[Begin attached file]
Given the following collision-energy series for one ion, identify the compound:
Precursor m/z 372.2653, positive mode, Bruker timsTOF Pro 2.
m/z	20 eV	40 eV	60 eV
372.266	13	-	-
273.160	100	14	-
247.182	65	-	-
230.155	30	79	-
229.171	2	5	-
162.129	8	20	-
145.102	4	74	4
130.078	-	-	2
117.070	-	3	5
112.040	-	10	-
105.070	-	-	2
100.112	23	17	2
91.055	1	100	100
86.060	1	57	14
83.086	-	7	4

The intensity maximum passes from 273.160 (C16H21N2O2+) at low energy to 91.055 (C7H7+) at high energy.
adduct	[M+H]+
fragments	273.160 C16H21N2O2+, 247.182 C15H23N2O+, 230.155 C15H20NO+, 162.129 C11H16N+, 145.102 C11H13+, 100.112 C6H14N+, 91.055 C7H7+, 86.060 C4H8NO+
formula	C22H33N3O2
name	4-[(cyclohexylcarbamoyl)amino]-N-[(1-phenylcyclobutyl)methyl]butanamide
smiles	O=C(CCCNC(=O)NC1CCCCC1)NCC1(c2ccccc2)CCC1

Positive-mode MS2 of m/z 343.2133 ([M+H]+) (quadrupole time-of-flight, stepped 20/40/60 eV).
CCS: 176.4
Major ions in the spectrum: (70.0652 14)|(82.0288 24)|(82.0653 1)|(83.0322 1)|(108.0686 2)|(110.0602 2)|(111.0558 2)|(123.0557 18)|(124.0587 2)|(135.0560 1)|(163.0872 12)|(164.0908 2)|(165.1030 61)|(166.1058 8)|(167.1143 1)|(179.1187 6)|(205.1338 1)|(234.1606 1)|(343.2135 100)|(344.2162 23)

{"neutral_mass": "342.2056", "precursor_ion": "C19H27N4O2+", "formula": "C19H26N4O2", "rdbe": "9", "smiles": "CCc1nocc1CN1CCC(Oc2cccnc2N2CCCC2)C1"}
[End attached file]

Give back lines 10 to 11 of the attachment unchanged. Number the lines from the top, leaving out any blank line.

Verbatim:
145.102	4	74	4
130.078	-	-	2